The participants were selected using a convenience sampling technique, and the survey questionnaire was distributed in the classroom during regular school hours. The data collected were analyzed using descriptive statistics and correlation analysis.

The findings indicate that the majority of high school students use social media platforms on a daily basis, with Facebook being the most popular platform. The results also show a negative correlation between social media use and academic performance, suggesting that excessive social media use can lead to poor academic performance among high school students.

Discussion:

The results of this study have important implications for educators, parents, and policymakers. The negative correlation between social media use and academic performance suggests that strategies should be put in place to help students balance their social media use and academic responsibilities. For example, educators could incorporate social media into their teaching strategies to engage students and enhance learning. Parents could limit their children’s social media use and encourage them to prioritize their academic responsibilities. Policymakers could develop guidelines and policies to regulate social media use among high school students.

Conclusion:

In conclusion, this study provides evidence of the negative impact of social media on academic performance among high school students. The findings highlight the need for strategies that can help students balance their social media use and academic responsibilities. Further research is needed to explore the specific mechanisms by which social media use affects academic performance and to develop effective strategies for addressing this issue.

Limitations:

One limitation of this study is the use of convenience sampling, which limits the generalizability of the findings to other populations. Future studies should use random sampling techniques to increase the representativeness of the sample. Another limitation is the use of self-reported measures, which may be subject to social desirability bias. Future studies could use objective measures of social media use and academic performance, such as tracking software and school records.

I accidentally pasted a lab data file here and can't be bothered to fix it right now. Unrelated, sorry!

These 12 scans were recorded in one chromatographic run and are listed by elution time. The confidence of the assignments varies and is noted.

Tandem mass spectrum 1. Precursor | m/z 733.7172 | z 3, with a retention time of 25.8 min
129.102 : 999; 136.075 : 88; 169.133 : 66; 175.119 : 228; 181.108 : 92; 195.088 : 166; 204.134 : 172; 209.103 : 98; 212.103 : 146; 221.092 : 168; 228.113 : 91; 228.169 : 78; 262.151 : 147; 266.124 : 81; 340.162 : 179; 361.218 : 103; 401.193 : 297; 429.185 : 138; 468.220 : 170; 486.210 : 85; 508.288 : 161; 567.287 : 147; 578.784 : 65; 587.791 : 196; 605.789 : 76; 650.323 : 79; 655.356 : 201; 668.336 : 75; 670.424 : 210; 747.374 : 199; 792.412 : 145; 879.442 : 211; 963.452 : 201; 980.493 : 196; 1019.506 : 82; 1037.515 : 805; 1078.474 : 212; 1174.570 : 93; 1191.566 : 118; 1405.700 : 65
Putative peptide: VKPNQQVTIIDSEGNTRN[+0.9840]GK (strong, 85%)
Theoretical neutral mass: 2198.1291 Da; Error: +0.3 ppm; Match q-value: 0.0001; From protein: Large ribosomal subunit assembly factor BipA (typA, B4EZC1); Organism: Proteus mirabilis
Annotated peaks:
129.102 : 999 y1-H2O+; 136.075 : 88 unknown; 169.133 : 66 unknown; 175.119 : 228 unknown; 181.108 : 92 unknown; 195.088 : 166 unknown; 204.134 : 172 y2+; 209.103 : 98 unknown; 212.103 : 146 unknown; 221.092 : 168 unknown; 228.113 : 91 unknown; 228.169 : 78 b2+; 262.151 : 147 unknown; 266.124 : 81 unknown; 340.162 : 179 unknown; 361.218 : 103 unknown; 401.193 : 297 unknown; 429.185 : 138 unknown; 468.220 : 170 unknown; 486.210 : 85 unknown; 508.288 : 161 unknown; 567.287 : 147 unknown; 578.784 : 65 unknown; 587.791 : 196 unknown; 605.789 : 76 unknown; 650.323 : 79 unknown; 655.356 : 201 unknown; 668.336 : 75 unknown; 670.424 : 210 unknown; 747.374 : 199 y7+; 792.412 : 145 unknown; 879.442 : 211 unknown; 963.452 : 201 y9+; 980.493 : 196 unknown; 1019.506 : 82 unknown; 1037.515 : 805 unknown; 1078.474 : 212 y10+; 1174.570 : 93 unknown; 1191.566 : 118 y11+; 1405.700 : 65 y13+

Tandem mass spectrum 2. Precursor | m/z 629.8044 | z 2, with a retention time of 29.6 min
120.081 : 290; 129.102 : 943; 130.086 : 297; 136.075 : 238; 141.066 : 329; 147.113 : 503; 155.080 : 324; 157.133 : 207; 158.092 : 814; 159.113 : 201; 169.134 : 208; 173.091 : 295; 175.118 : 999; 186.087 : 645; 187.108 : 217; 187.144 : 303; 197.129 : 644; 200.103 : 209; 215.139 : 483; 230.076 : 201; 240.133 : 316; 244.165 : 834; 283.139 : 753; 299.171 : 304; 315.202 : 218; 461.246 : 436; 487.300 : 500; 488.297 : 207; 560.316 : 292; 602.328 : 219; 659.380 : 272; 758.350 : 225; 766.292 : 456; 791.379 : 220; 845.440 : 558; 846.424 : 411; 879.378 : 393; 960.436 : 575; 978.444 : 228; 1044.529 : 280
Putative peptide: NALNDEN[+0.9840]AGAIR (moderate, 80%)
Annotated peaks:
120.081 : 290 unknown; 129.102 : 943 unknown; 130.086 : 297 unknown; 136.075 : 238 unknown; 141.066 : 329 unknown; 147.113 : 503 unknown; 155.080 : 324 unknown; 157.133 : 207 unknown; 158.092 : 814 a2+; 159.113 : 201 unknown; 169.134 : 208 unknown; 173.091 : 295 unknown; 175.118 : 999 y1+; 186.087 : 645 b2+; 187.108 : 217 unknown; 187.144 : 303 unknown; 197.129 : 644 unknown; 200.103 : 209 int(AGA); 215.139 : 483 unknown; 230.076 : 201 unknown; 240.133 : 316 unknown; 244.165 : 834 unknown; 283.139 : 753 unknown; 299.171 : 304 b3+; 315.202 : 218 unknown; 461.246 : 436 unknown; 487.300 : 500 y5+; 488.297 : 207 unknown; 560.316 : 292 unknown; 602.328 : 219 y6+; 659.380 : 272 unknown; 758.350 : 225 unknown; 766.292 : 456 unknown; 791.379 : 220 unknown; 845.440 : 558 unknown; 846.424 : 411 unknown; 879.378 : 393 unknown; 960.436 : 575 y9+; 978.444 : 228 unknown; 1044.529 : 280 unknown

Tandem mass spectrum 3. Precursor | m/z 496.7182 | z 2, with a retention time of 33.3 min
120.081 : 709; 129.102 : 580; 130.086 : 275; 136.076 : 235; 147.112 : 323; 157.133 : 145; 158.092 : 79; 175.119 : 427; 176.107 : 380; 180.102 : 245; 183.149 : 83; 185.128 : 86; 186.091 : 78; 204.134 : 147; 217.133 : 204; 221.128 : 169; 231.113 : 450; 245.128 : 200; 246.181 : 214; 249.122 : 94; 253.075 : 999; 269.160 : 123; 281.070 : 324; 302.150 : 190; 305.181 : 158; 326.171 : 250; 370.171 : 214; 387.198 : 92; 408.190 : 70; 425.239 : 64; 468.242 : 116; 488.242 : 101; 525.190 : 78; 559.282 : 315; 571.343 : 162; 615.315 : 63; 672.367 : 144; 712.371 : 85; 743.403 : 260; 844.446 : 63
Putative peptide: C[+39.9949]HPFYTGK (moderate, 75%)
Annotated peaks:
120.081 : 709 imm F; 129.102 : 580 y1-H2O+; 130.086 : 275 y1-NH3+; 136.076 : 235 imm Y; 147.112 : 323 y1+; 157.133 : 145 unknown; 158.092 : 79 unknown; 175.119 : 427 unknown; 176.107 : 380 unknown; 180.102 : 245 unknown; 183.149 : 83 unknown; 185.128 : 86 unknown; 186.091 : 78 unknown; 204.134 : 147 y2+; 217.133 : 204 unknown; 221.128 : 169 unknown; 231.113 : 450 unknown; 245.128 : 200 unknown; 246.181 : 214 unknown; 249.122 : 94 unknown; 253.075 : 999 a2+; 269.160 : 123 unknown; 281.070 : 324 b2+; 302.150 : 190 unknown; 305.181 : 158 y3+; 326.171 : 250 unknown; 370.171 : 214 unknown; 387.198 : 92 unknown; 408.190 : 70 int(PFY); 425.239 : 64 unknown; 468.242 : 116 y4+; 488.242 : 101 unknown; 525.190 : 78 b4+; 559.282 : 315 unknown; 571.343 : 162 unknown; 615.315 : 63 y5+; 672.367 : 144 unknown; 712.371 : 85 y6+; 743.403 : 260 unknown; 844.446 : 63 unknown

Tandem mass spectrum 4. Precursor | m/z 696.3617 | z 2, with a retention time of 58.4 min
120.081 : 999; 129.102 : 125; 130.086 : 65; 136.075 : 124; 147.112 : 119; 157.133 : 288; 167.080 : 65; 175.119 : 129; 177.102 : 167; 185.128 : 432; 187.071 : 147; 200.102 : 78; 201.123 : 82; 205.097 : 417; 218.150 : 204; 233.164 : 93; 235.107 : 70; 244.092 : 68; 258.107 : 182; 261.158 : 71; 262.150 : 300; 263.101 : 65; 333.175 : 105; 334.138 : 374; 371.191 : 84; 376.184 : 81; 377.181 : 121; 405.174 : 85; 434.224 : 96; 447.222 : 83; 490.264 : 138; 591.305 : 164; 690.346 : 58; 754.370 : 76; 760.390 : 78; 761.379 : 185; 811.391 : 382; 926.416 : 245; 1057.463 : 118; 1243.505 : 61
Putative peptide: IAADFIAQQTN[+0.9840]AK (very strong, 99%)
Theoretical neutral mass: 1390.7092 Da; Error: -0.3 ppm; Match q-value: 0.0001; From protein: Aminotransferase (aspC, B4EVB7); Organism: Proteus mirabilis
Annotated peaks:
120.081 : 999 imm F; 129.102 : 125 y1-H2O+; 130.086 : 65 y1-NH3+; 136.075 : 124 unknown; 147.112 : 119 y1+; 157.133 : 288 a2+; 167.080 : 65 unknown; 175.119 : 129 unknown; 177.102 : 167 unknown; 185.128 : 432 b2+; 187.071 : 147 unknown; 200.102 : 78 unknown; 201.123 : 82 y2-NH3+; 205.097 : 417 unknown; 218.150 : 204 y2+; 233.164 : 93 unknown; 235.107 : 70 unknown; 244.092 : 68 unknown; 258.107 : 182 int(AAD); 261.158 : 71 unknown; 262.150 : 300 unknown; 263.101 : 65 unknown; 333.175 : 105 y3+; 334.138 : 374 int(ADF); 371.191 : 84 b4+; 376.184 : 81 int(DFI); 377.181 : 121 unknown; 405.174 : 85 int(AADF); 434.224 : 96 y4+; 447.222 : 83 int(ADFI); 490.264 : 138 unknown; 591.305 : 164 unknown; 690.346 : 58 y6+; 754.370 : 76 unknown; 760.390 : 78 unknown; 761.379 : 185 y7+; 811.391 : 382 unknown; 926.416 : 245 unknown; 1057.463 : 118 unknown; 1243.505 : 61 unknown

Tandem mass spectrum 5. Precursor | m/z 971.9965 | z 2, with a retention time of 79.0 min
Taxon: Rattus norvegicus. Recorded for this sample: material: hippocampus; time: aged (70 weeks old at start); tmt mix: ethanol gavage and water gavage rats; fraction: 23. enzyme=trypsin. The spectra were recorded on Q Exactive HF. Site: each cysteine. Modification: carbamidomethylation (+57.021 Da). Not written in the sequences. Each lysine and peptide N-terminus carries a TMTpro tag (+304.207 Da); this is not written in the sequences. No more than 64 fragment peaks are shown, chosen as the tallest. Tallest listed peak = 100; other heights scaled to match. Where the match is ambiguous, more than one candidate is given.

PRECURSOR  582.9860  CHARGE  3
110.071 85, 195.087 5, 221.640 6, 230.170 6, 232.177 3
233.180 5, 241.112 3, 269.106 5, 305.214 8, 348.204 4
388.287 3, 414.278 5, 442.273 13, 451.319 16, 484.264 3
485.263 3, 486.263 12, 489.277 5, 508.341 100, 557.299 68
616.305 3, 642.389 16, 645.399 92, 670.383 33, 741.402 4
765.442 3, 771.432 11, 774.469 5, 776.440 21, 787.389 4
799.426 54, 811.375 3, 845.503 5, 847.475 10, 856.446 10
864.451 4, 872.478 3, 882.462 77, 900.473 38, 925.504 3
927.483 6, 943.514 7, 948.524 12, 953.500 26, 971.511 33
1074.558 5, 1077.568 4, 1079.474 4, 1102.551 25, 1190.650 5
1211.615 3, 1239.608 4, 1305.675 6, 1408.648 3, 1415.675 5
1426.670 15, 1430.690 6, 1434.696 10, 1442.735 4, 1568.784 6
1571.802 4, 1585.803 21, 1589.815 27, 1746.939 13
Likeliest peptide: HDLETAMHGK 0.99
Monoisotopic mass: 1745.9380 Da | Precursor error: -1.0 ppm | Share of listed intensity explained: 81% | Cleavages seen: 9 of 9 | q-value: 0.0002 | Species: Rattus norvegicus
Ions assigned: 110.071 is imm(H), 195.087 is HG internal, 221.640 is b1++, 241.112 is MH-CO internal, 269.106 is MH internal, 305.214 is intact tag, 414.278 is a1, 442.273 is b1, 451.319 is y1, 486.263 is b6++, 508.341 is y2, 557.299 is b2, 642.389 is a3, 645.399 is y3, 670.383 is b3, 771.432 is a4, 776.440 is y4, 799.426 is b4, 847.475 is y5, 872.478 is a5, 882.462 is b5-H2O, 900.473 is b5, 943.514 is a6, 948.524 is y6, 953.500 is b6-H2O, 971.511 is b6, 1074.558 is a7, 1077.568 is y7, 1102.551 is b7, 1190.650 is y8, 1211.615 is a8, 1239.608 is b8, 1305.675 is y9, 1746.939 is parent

Implications:

The findings of this study have important implications for educators, parents, and policymakers. Educators could incorporate social media into their teaching strategies to engage students and enhance learning. For example, teachers could use social media platforms to share relevant educational resources and facilitate online discussions. Parents could limit their children’s social media use and encourage them to prioritize their academic responsibilities. They could also engage in open communication with their children to understand their social media use and its impact on their academic performance. Policymakers could develop guidelines and policies to regulate social media use among high school students. For example, schools could implement social media policies that restrict access during class time and encourage responsible use.

References:

  • Kirschner, P. A., & Karpinski, A. C. (2010). Facebook® and academic performance. Computers in Human Behavior, 26(6), 1237-1245.
  • Paul, J. A., Baker, H. M., & Cochran, J. D. (2012). Effect of online social networking on student academic performance. Journal of the Research Center for Educational Technology, 8(1), 1-19.
  • Pantic, I. (2014). Online social networking and mental health. Cyberpsychology, Behavior, and Social Networking, 17(10), 652-657.
  • Rosen, L. D., Carrier, L. M., & Cheever, N. A. (2013). Facebook and texting made me do it: Media-induced task-switching while studying. Computers in Human Behavior, 29(3), 948-958.

Note*: Above mention, Example is just a sample for the students’ guide. Do not directly copy and paste as your College or University assignment. Kindly do some research and Write your own.

Applications of Research Report

Research reports have many applications, including:

  • Communicating research findings: The primary application of a research report is to communicate the results of a study to other researchers, stakeholders, or the general public. The report serves as a way to share new knowledge, insights, and discoveries with others in the field.
  • Informing policy and practice : Research reports can inform policy and practice by providing evidence-based recommendations for decision-makers. For example, a research report on the effectiveness of a new drug could inform regulatory agencies in their decision-making process.
  • Supporting further research: Research reports can provide a foundation for further research in a particular area. Other researchers may use the findings and methodology of a report to develop new research questions or to build on existing research.